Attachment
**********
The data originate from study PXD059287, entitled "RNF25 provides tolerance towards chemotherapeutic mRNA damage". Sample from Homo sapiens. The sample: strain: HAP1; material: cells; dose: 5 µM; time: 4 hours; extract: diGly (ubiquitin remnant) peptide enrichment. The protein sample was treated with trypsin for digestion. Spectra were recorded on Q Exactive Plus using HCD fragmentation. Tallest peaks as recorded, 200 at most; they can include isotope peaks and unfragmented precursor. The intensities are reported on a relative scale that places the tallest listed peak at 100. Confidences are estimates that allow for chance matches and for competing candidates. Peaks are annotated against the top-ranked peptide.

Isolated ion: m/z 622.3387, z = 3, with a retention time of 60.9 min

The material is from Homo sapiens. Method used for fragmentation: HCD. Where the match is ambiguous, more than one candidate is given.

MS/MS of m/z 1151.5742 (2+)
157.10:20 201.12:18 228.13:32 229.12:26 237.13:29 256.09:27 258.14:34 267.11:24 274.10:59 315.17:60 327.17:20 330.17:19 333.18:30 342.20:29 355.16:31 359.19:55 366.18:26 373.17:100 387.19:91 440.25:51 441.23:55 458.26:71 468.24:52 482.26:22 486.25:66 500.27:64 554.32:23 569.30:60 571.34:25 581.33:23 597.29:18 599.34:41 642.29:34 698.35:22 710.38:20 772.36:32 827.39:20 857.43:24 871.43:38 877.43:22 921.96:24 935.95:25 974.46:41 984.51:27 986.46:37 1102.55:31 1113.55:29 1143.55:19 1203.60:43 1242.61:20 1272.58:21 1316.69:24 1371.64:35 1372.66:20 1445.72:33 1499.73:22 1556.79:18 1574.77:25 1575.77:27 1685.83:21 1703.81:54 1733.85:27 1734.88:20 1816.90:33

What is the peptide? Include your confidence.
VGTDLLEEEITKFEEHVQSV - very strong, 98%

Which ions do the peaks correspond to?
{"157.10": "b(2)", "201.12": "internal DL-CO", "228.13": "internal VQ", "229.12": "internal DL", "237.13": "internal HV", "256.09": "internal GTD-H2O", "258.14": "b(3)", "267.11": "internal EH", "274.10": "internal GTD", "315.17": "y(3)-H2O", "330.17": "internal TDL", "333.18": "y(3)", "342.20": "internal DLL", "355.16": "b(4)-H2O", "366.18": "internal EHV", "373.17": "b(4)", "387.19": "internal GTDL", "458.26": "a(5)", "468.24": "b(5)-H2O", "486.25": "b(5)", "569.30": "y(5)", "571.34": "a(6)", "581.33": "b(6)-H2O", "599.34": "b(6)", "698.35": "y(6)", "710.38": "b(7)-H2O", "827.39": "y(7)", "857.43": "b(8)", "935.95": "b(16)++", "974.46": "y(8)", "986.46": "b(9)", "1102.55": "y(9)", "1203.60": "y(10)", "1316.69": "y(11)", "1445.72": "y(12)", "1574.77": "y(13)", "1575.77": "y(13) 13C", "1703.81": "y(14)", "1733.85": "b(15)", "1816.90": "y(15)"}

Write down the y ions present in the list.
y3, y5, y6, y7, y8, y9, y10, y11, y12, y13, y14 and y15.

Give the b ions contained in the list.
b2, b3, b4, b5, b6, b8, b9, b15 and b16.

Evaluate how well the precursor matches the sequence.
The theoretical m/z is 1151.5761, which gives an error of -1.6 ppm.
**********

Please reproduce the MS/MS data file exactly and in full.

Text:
The data originate from study PXD059287, entitled "RNF25 provides tolerance towards chemotherapeutic mRNA damage". Sample from Homo sapiens. The sample: strain: HAP1; material: cells; dose: 5 µM; time: 4 hours; extract: diGly (ubiquitin remnant) peptide enrichment. The protein sample was treated with trypsin for digestion. Spectra were recorded on Q Exactive Plus using HCD fragmentation. Tallest peaks as recorded, 200 at most; they can include isotope peaks and unfragmented precursor. The intensities are reported on a relative scale that places the tallest listed peak at 100. Confidences are estimates that allow for chance matches and for competing candidates. Peaks are annotated against the top-ranked peptide.

Isolated ion: m/z 622.3387, z = 3, with a retention time of 60.9 min

The material is from Homo sapiens. Method used for fragmentation: HCD. Where the match is ambiguous, more than one candidate is given.

MS/MS of m/z 1151.5742 (2+)
157.10:20 201.12:18 228.13:32 229.12:26 237.13:29 256.09:27 258.14:34 267.11:24 274.10:59 315.17:60 327.17:20 330.17:19 333.18:30 342.20:29 355.16:31 359.19:55 366.18:26 373.17:100 387.19:91 440.25:51 441.23:55 458.26:71 468.24:52 482.26:22 486.25:66 500.27:64 554.32:23 569.30:60 571.34:25 581.33:23 597.29:18 599.34:41 642.29:34 698.35:22 710.38:20 772.36:32 827.39:20 857.43:24 871.43:38 877.43:22 921.96:24 935.95:25 974.46:41 984.51:27 986.46:37 1102.55:31 1113.55:29 1143.55:19 1203.60:43 1242.61:20 1272.58:21 1316.69:24 1371.64:35 1372.66:20 1445.72:33 1499.73:22 1556.79:18 1574.77:25 1575.77:27 1685.83:21 1703.81:54 1733.85:27 1734.88:20 1816.90:33

What is the peptide? Include your confidence.
VGTDLLEEEITKFEEHVQSV - very strong, 98%

Which ions do the peaks correspond to?
{"157.10": "b(2)", "201.12": "internal DL-CO", "228.13": "internal VQ", "229.12": "internal DL", "237.13": "internal HV", "256.09": "internal GTD-H2O", "258.14": "b(3)", "267.11": "internal EH", "274.10": "internal GTD", "315.17": "y(3)-H2O", "330.17": "internal TDL", "333.18": "y(3)", "342.20": "internal DLL", "355.16": "b(4)-H2O", "366.18": "internal EHV", "373.17": "b(4)", "387.19": "internal GTDL", "458.26": "a(5)", "468.24": "b(5)-H2O", "486.25": "b(5)", "569.30": "y(5)", "571.34": "a(6)", "581.33": "b(6)-H2O", "599.34": "b(6)", "698.35": "y(6)", "710.38": "b(7)-H2O", "827.39": "y(7)", "857.43": "b(8)", "935.95": "b(16)++", "974.46": "y(8)", "986.46": "b(9)", "1102.55": "y(9)", "1203.60": "y(10)", "1316.69": "y(11)", "1445.72": "y(12)", "1574.77": "y(13)", "1575.77": "y(13) 13C", "1703.81": "y(14)", "1733.85": "b(15)", "1816.90": "y(15)"}

Write down the y ions present in the list.
y3, y5, y6, y7, y8, y9, y10, y11, y12, y13, y14 and y15.

Give the b ions contained in the list.
b2, b3, b4, b5, b6, b8, b9, b15 and b16.

Evaluate how well the precursor matches the sequence.
The theoretical m/z is 1151.5761, which gives an error of -1.6 ppm.